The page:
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Searching For Humanitarian Discretion In Immigration Enforcement: Reflections On A Year As An Immigration Attorney In The Trump Era, Nina Rabin Jan 2019

Searching For Humanitarian Discretion In Immigration Enforcement: Reflections On A Year As An Immigration Attorney In The Trump Era, Nina Rabin

University of Michigan Journal of Law Reform

This Article describes one of the most striking features of the Trump Administration’s immigration policy: the shift in the way discretion operates in the legal immigration system. Unlike other high-profile immigration policies that have been the focus of class action lawsuits and public outcry, the changes to the role of discretion have attracted little attention, in part because they are implemented through low-visibility individualized decisions that are difficult to identify, let alone challenge systemically. After providing historical context regarding the role of discretion in the immigration system before the Trump Administration, I offer four case studies from my immigration ...


The Cost Of Nothing Trumps The Value Of Everything: The Failure Of Regulatory Economics To Keep Pace With Improvements In Quantitative Risk Analysis, Adam M. Finkel Oct 2014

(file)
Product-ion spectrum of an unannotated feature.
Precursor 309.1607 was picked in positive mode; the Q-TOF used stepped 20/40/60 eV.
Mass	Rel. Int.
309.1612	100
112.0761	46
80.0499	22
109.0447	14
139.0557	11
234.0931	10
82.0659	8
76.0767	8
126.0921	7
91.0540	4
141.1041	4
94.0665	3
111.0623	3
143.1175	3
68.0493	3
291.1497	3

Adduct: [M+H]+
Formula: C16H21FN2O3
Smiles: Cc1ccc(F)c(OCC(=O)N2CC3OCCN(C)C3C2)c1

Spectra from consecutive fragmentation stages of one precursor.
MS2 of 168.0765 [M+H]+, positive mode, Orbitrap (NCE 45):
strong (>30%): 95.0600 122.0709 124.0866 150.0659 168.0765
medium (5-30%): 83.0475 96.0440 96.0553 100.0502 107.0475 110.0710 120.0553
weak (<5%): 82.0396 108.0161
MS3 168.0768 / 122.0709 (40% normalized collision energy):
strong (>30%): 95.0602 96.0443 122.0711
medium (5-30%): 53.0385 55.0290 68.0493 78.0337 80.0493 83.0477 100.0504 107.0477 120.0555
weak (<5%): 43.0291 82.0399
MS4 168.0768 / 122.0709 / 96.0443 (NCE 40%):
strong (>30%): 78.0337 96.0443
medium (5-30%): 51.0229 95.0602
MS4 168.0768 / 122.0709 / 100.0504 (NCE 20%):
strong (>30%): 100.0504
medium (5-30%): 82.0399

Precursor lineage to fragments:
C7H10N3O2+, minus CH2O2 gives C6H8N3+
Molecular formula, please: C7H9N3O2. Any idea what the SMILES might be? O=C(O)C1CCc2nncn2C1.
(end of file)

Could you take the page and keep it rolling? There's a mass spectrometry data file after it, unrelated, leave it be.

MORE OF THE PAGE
The Cost Of Nothing Trumps The Value Of Everything: The Failure Of Regulatory Economics To Keep Pace With Improvements In Quantitative Risk Analysis, Adam M. Finkel

Michigan Journal of Environmental & Administrative Law

The entire U.S. federal regulatory apparatus, especially that part devoted to reducing (or deciding not to reduce) risks to the environment, health, and safety (EHS), relies increasingly on judgments of whether each regulation would yield benefits in excess of its costs. These judgments depend in turn upon empirical analysis of the potential increases in longevity, quality of life, and environmental quality that the regulation can confer, and also of the economic resources needed to “purchase” those benefits—analyses whose quality can range from extremely fine to disappointingly poor. The quality of a risk analysis (from which the benefits of ...


Temporary Accidents?, M. Elizabeth Magill Apr 2008

Temporary Accidents?, M. Elizabeth Magill

Michigan Law Review

In Part I of this Review, I will summarize Croley's book, focusing on his powerful critique of public choice theory and the alternative account that he develops and defends. Part II assesses the book, arguing that Croley is successful in demonstrating agency autonomy but less successful in showing that either administrator motivations or the administrative process tend to make agencies regulate in welfare-enhancing ways. As is often the case, the critique is more powerful than the construction of the alternative account. Even so, Croley's book should alter debates over the possibility of good government by placing the agency ...